The following shader might actually run slightly better (use GL_ALPHA format instead of GL_LUMINANCE for the second texture).

    Code:
    void main()

    {

         //Get the Texture colour values

         lowp vec3 baseColor = texture2D(s_renderTexture, myTexCoord).rgb;

         lowp float overlayTexture = texture2D(s_overlayMap, myTexCoord).a;

         lowp vec3 iasb = 1.0 – abs(2.0 * baseColor – 1.0);

         lowp vec3 finalMix = baseColor + (overlayTexture – 0.5) * iasb;

         //Set the Fragments colour

         gl_FragColor = vec4( finalMix, 1.0);

    }

    #34253

    Jamie
    Member

    GL_LUMINANCE gives me an increase of 5fps over using GL_ALPHA.

    I also changed the order of operations on the following lines

    //lowp vec3 iasb = 1.0 – abs(2.0 * baseColor – 1.0);

    lowp vec3 iasb = -(abs(2.0 * baseColor – 1.0)) + 1.0;

    //lowp vec3 finalMix = baseColor + (overlayTexture – 0.5) * iasb;

    lowp vec3 finalMix = iasb * (overlayTexture – 0.5) + baseColor;

    to get an increase of 3-4fps which brought this shader back up to the 50fps the previous version was getting.

    Otherwise Apples shader compiler seems to get the same fps from both versions of the shader even with carrying out the first multiply step. So no real improvement there, although I’m quite happy to get 50fps on a fullscreen render using this shader as I’m more that likely aiming at getting a render speed of 30 fps which is a decent framerate for the app we’re working on.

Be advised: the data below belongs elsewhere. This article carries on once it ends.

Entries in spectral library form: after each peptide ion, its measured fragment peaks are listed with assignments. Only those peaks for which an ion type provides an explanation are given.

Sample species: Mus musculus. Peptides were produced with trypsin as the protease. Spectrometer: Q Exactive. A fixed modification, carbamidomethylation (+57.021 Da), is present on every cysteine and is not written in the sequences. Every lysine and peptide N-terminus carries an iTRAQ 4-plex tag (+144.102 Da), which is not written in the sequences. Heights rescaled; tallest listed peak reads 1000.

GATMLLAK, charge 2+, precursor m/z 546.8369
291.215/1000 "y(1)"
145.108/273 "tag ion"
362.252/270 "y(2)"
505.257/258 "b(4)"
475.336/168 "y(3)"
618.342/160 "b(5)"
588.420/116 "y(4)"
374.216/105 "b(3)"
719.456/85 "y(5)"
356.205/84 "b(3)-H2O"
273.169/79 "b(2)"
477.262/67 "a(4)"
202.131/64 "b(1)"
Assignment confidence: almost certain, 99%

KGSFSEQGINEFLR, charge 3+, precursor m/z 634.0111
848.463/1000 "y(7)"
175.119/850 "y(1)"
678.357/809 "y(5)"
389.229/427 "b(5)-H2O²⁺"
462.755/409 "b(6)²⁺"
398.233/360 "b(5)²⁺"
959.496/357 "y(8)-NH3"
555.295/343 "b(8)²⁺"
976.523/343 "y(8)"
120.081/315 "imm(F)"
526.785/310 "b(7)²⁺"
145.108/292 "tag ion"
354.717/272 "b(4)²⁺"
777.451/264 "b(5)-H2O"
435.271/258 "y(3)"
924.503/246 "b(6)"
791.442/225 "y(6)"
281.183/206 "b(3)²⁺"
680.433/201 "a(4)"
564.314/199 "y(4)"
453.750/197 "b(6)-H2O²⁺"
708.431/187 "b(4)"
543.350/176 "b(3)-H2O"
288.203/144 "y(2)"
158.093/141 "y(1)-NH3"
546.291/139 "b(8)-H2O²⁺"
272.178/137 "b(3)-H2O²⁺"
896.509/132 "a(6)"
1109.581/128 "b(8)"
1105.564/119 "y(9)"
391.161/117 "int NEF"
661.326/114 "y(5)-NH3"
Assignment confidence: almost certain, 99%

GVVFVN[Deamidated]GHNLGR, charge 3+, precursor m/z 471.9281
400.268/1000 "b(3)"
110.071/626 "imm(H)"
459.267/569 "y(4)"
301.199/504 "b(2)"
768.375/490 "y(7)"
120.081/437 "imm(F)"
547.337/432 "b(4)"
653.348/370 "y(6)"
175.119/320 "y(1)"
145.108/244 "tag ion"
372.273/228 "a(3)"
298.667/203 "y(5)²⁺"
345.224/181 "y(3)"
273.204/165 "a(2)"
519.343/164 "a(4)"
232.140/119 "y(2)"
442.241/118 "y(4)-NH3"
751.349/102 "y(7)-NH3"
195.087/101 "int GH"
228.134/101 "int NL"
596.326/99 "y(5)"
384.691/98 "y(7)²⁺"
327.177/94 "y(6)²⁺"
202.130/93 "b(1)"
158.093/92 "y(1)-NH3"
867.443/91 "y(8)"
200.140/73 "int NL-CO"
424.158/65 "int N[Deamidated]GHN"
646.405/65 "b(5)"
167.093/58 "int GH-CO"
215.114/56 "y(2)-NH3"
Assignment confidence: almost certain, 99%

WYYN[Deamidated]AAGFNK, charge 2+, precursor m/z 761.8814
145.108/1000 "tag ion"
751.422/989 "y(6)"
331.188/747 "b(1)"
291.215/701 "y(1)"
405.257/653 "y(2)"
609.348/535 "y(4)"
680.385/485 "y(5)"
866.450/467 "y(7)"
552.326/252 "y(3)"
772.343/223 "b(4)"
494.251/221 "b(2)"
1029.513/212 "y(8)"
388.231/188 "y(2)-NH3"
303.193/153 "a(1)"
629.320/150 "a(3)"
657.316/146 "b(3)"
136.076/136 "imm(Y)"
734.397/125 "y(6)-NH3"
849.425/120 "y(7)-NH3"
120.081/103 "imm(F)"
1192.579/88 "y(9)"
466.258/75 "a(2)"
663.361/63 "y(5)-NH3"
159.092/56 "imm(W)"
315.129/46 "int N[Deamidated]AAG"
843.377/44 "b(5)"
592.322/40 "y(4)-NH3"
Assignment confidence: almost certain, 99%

Thanks for the assist.

    Now to tackle the second and more important.. and more complex shader which I’m trying to speed up which comes from the following tech paper Valve released.

    Valve Alpha Tested magnification

    Got it down to two texture read, one smoothstep, and step.. and way too many cycles so far (42) although this is only for textures 64×64 rendered to a 512×512 viewport (this is the base Image that gets the overlay applied to it). Looks like the following.

    #define OUTLINE_MIN_VALUE     0.325

    #define OUTLINE_MAX_VALUE 0.5282

    uniform               sampler2D     s_shapeTexture;

    varying mediump vec2          myTexCoord;

    uniform mediump vec3          m_color;

    varying     mediump     vec2          altTexCoord;